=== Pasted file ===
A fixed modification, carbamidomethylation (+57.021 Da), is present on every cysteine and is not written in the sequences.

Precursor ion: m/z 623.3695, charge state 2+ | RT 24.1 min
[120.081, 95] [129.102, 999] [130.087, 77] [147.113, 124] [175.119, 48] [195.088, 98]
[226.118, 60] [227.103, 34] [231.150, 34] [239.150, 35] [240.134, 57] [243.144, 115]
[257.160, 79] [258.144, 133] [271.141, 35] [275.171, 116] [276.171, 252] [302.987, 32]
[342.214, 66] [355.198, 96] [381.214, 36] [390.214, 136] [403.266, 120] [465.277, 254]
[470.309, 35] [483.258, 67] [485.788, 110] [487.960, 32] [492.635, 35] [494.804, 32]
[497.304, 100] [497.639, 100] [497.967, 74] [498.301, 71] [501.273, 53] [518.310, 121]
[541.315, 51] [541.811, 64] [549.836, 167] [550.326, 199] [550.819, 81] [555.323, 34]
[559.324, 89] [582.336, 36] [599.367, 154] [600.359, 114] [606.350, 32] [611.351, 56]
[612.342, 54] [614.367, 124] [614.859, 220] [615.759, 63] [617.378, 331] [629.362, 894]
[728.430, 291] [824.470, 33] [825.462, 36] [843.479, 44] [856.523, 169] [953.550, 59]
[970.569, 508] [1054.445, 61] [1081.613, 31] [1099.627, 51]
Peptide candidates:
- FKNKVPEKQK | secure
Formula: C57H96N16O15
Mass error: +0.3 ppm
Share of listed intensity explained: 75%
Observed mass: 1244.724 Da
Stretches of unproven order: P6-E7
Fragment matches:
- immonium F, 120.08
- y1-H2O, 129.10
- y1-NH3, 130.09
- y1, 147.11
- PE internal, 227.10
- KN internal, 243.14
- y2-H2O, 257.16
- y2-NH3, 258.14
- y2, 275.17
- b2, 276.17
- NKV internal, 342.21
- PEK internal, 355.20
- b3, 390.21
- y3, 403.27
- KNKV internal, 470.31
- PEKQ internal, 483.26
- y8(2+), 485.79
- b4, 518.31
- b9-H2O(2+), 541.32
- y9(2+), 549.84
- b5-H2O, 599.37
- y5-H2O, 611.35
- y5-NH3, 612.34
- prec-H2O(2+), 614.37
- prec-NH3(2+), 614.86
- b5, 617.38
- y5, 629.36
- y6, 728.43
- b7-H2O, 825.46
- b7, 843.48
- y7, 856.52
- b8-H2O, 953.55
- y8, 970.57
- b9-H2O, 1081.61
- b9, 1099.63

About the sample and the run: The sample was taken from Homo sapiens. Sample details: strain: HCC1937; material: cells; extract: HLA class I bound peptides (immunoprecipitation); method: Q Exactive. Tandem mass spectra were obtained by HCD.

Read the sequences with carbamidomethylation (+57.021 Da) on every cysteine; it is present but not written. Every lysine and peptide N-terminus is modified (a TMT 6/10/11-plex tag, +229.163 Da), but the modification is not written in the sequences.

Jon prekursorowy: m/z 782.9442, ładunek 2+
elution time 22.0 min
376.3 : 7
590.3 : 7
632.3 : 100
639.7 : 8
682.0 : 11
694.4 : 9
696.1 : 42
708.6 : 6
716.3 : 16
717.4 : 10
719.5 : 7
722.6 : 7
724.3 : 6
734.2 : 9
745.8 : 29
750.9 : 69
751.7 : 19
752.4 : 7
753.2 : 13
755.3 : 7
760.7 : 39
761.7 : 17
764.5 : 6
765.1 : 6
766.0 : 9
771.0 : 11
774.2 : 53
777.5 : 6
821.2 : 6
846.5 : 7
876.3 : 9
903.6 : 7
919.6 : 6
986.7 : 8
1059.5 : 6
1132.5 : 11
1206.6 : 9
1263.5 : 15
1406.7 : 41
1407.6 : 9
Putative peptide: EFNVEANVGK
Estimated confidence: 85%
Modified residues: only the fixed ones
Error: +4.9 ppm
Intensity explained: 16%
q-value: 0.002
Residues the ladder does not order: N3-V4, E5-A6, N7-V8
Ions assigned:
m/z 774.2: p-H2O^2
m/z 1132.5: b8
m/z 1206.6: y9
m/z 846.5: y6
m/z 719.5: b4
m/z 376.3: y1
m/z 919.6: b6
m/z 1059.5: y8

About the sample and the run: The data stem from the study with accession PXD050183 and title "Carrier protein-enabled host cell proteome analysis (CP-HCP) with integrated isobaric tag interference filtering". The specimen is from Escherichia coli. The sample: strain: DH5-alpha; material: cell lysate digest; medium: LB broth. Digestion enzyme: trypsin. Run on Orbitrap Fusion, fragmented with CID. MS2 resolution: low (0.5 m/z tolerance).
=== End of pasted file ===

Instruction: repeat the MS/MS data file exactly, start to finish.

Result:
A fixed modification, carbamidomethylation (+57.021 Da), is present on every cysteine and is not written in the sequences.

Precursor ion: m/z 623.3695, charge state 2+ | RT 24.1 min
[120.081, 95] [129.102, 999] [130.087, 77] [147.113, 124] [175.119, 48] [195.088, 98]
[226.118, 60] [227.103, 34] [231.150, 34] [239.150, 35] [240.134, 57] [243.144, 115]
[257.160, 79] [258.144, 133] [271.141, 35] [275.171, 116] [276.171, 252] [302.987, 32]
[342.214, 66] [355.198, 96] [381.214, 36] [390.214, 136] [403.266, 120] [465.277, 254]
[470.309, 35] [483.258, 67] [485.788, 110] [487.960, 32] [492.635, 35] [494.804, 32]
[497.304, 100] [497.639, 100] [497.967, 74] [498.301, 71] [501.273, 53] [518.310, 121]
[541.315, 51] [541.811, 64] [549.836, 167] [550.326, 199] [550.819, 81] [555.323, 34]
[559.324, 89] [582.336, 36] [599.367, 154] [600.359, 114] [606.350, 32] [611.351, 56]
[612.342, 54] [614.367, 124] [614.859, 220] [615.759, 63] [617.378, 331] [629.362, 894]
[728.430, 291] [824.470, 33] [825.462, 36] [843.479, 44] [856.523, 169] [953.550, 59]
[970.569, 508] [1054.445, 61] [1081.613, 31] [1099.627, 51]
Peptide candidates:
- FKNKVPEKQK | secure
Formula: C57H96N16O15
Mass error: +0.3 ppm
Share of listed intensity explained: 75%
Observed mass: 1244.724 Da
Stretches of unproven order: P6-E7
Fragment matches:
- immonium F, 120.08
- y1-H2O, 129.10
- y1-NH3, 130.09
- y1, 147.11
- PE internal, 227.10
- KN internal, 243.14
- y2-H2O, 257.16
- y2-NH3, 258.14
- y2, 275.17
- b2, 276.17
- NKV internal, 342.21
- PEK internal, 355.20
- b3, 390.21
- y3, 403.27
- KNKV internal, 470.31
- PEKQ internal, 483.26
- y8(2+), 485.79
- b4, 518.31
- b9-H2O(2+), 541.32
- y9(2+), 549.84
- b5-H2O, 599.37
- y5-H2O, 611.35
- y5-NH3, 612.34
- prec-H2O(2+), 614.37
- prec-NH3(2+), 614.86
- b5, 617.38
- y5, 629.36
- y6, 728.43
- b7-H2O, 825.46
- b7, 843.48
- y7, 856.52
- b8-H2O, 953.55
- y8, 970.57
- b9-H2O, 1081.61
- b9, 1099.63

About the sample and the run: The sample was taken from Homo sapiens. Sample details: strain: HCC1937; material: cells; extract: HLA class I bound peptides (immunoprecipitation); method: Q Exactive. Tandem mass spectra were obtained by HCD.

Read the sequences with carbamidomethylation (+57.021 Da) on every cysteine; it is present but not written. Every lysine and peptide N-terminus is modified (a TMT 6/10/11-plex tag, +229.163 Da), but the modification is not written in the sequences.

Jon prekursorowy: m/z 782.9442, ładunek 2+
elution time 22.0 min
376.3 : 7
590.3 : 7
632.3 : 100
639.7 : 8
682.0 : 11
694.4 : 9
696.1 : 42
708.6 : 6
716.3 : 16
717.4 : 10
719.5 : 7
722.6 : 7
724.3 : 6
734.2 : 9
745.8 : 29
750.9 : 69
751.7 : 19
752.4 : 7
753.2 : 13
755.3 : 7
760.7 : 39
761.7 : 17
764.5 : 6
765.1 : 6
766.0 : 9
771.0 : 11
774.2 : 53
777.5 : 6
821.2 : 6
846.5 : 7
876.3 : 9
903.6 : 7
919.6 : 6
986.7 : 8
1059.5 : 6
1132.5 : 11
1206.6 : 9
1263.5 : 15
1406.7 : 41
1407.6 : 9
Putative peptide: EFNVEANVGK
Estimated confidence: 85%
Modified residues: only the fixed ones
Error: +4.9 ppm
Intensity explained: 16%
q-value: 0.002
Residues the ladder does not order: N3-V4, E5-A6, N7-V8
Ions assigned:
m/z 774.2: p-H2O^2
m/z 1132.5: b8
m/z 1206.6: y9
m/z 846.5: y6
m/z 719.5: b4
m/z 376.3: y1
m/z 919.6: b6
m/z 1059.5: y8

About the sample and the run: The data stem from the study with accession PXD050183 and title "Carrier protein-enabled host cell proteome analysis (CP-HCP) with integrated isobaric tag interference filtering". The specimen is from Escherichia coli. The sample: strain: DH5-alpha; material: cell lysate digest; medium: LB broth. Digestion enzyme: trypsin. Run on Orbitrap Fusion, fragmented with CID. MS2 resolution: low (0.5 m/z tolerance).